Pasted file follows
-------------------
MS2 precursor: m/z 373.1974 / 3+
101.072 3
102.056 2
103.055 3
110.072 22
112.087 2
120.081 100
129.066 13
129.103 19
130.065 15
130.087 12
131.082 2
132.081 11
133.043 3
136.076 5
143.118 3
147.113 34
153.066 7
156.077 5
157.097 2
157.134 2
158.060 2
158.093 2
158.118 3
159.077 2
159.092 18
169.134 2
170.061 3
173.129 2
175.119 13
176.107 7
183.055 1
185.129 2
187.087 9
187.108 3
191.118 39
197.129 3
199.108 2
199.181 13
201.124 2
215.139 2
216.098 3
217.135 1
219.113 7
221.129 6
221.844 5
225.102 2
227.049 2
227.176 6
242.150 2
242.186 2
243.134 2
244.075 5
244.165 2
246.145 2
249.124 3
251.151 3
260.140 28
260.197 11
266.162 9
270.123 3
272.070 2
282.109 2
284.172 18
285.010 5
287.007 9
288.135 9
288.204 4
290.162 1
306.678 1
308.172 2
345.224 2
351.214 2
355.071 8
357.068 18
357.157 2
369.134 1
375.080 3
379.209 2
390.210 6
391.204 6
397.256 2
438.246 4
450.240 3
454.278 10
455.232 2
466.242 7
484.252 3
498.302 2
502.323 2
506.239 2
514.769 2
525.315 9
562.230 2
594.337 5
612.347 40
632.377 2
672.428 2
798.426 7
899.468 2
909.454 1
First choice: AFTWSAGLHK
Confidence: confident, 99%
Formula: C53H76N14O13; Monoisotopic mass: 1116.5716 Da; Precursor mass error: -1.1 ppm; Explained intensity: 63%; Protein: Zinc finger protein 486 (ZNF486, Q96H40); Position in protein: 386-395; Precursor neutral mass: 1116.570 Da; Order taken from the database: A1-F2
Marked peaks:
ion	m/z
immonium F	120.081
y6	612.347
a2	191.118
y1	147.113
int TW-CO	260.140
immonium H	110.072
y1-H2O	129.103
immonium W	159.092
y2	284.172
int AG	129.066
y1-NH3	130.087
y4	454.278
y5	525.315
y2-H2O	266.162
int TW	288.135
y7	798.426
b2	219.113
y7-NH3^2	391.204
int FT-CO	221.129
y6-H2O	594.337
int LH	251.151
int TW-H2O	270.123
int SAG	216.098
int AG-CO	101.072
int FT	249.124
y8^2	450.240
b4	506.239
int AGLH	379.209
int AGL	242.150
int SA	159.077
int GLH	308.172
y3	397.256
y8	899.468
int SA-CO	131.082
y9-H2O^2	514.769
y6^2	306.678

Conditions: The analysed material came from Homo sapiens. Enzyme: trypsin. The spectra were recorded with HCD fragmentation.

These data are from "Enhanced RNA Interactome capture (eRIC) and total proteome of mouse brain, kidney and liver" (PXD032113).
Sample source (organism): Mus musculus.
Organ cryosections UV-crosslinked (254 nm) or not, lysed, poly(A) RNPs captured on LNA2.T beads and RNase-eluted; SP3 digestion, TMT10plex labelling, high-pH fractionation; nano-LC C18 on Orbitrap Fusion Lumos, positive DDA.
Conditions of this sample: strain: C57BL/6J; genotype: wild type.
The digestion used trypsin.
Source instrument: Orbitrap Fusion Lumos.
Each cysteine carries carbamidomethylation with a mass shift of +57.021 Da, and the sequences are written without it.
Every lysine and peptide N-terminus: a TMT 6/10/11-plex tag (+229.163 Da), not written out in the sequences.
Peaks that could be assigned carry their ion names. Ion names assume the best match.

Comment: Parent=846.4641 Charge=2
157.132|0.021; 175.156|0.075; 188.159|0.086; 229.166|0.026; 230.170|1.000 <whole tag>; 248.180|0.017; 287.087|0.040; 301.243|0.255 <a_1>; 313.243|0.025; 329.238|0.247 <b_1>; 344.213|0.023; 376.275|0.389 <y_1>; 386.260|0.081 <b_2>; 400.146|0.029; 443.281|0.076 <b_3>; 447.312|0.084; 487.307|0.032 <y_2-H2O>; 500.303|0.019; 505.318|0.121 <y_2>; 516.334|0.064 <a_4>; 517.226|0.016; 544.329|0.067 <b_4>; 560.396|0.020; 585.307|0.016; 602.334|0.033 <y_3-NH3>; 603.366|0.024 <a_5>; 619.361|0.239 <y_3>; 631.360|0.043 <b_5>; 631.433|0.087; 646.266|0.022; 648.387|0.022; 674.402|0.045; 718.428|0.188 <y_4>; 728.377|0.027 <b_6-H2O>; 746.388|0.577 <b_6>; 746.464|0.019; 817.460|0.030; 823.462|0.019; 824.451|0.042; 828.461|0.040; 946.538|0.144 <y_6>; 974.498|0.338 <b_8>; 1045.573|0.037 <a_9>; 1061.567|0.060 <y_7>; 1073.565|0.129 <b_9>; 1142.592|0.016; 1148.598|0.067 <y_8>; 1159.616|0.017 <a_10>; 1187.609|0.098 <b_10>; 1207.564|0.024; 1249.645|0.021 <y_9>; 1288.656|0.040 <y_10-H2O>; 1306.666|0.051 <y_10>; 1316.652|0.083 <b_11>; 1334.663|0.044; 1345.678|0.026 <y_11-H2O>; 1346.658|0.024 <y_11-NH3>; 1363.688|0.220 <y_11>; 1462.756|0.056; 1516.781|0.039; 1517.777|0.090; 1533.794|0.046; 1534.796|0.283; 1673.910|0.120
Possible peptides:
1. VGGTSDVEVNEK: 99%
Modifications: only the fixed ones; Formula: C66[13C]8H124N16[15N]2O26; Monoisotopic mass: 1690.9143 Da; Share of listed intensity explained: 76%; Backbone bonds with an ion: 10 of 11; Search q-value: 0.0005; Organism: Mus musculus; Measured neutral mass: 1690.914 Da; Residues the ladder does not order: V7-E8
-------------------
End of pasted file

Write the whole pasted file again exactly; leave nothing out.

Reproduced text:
MS2 precursor: m/z 373.1974 / 3+
101.072 3
102.056 2
103.055 3
110.072 22
112.087 2
120.081 100
129.066 13
129.103 19
130.065 15
130.087 12
131.082 2
132.081 11
133.043 3
136.076 5
143.118 3
147.113 34
153.066 7
156.077 5
157.097 2
157.134 2
158.060 2
158.093 2
158.118 3
159.077 2
159.092 18
169.134 2
170.061 3
173.129 2
175.119 13
176.107 7
183.055 1
185.129 2
187.087 9
187.108 3
191.118 39
197.129 3
199.108 2
199.181 13
201.124 2
215.139 2
216.098 3
217.135 1
219.113 7
221.129 6
221.844 5
225.102 2
227.049 2
227.176 6
242.150 2
242.186 2
243.134 2
244.075 5
244.165 2
246.145 2
249.124 3
251.151 3
260.140 28
260.197 11
266.162 9
270.123 3
272.070 2
282.109 2
284.172 18
285.010 5
287.007 9
288.135 9
288.204 4
290.162 1
306.678 1
308.172 2
345.224 2
351.214 2
355.071 8
357.068 18
357.157 2
369.134 1
375.080 3
379.209 2
390.210 6
391.204 6
397.256 2
438.246 4
450.240 3
454.278 10
455.232 2
466.242 7
484.252 3
498.302 2
502.323 2
506.239 2
514.769 2
525.315 9
562.230 2
594.337 5
612.347 40
632.377 2
672.428 2
798.426 7
899.468 2
909.454 1
First choice: AFTWSAGLHK
Confidence: confident, 99%
Formula: C53H76N14O13; Monoisotopic mass: 1116.5716 Da; Precursor mass error: -1.1 ppm; Explained intensity: 63%; Protein: Zinc finger protein 486 (ZNF486, Q96H40); Position in protein: 386-395; Precursor neutral mass: 1116.570 Da; Order taken from the database: A1-F2
Marked peaks:
ion	m/z
immonium F	120.081
y6	612.347
a2	191.118
y1	147.113
int TW-CO	260.140
immonium H	110.072
y1-H2O	129.103
immonium W	159.092
y2	284.172
int AG	129.066
y1-NH3	130.087
y4	454.278
y5	525.315
y2-H2O	266.162
int TW	288.135
y7	798.426
b2	219.113
y7-NH3^2	391.204
int FT-CO	221.129
y6-H2O	594.337
int LH	251.151
int TW-H2O	270.123
int SAG	216.098
int AG-CO	101.072
int FT	249.124
y8^2	450.240
b4	506.239
int AGLH	379.209
int AGL	242.150
int SA	159.077
int GLH	308.172
y3	397.256
y8	899.468
int SA-CO	131.082
y9-H2O^2	514.769
y6^2	306.678

Conditions: The analysed material came from Homo sapiens. Enzyme: trypsin. The spectra were recorded with HCD fragmentation.

These data are from "Enhanced RNA Interactome capture (eRIC) and total proteome of mouse brain, kidney and liver" (PXD032113).
Sample source (organism): Mus musculus.
Organ cryosections UV-crosslinked (254 nm) or not, lysed, poly(A) RNPs captured on LNA2.T beads and RNase-eluted; SP3 digestion, TMT10plex labelling, high-pH fractionation; nano-LC C18 on Orbitrap Fusion Lumos, positive DDA.
Conditions of this sample: strain: C57BL/6J; genotype: wild type.
The digestion used trypsin.
Source instrument: Orbitrap Fusion Lumos.
Each cysteine carries carbamidomethylation with a mass shift of +57.021 Da, and the sequences are written without it.
Every lysine and peptide N-terminus: a TMT 6/10/11-plex tag (+229.163 Da), not written out in the sequences.
Peaks that could be assigned carry their ion names. Ion names assume the best match.

Comment: Parent=846.4641 Charge=2
157.132|0.021; 175.156|0.075; 188.159|0.086; 229.166|0.026; 230.170|1.000 <whole tag>; 248.180|0.017; 287.087|0.040; 301.243|0.255 <a_1>; 313.243|0.025; 329.238|0.247 <b_1>; 344.213|0.023; 376.275|0.389 <y_1>; 386.260|0.081 <b_2>; 400.146|0.029; 443.281|0.076 <b_3>; 447.312|0.084; 487.307|0.032 <y_2-H2O>; 500.303|0.019; 505.318|0.121 <y_2>; 516.334|0.064 <a_4>; 517.226|0.016; 544.329|0.067 <b_4>; 560.396|0.020; 585.307|0.016; 602.334|0.033 <y_3-NH3>; 603.366|0.024 <a_5>; 619.361|0.239 <y_3>; 631.360|0.043 <b_5>; 631.433|0.087; 646.266|0.022; 648.387|0.022; 674.402|0.045; 718.428|0.188 <y_4>; 728.377|0.027 <b_6-H2O>; 746.388|0.577 <b_6>; 746.464|0.019; 817.460|0.030; 823.462|0.019; 824.451|0.042; 828.461|0.040; 946.538|0.144 <y_6>; 974.498|0.338 <b_8>; 1045.573|0.037 <a_9>; 1061.567|0.060 <y_7>; 1073.565|0.129 <b_9>; 1142.592|0.016; 1148.598|0.067 <y_8>; 1159.616|0.017 <a_10>; 1187.609|0.098 <b_10>; 1207.564|0.024; 1249.645|0.021 <y_9>; 1288.656|0.040 <y_10-H2O>; 1306.666|0.051 <y_10>; 1316.652|0.083 <b_11>; 1334.663|0.044; 1345.678|0.026 <y_11-H2O>; 1346.658|0.024 <y_11-NH3>; 1363.688|0.220 <y_11>; 1462.756|0.056; 1516.781|0.039; 1517.777|0.090; 1533.794|0.046; 1534.796|0.283; 1673.910|0.120
Possible peptides:
1. VGGTSDVEVNEK: 99%
Modifications: only the fixed ones; Formula: C66[13C]8H124N16[15N]2O26; Monoisotopic mass: 1690.9143 Da; Share of listed intensity explained: 76%; Backbone bonds with an ion: 10 of 11; Search q-value: 0.0005; Organism: Mus musculus; Measured neutral mass: 1690.914 Da; Residues the ladder does not order: V7-E8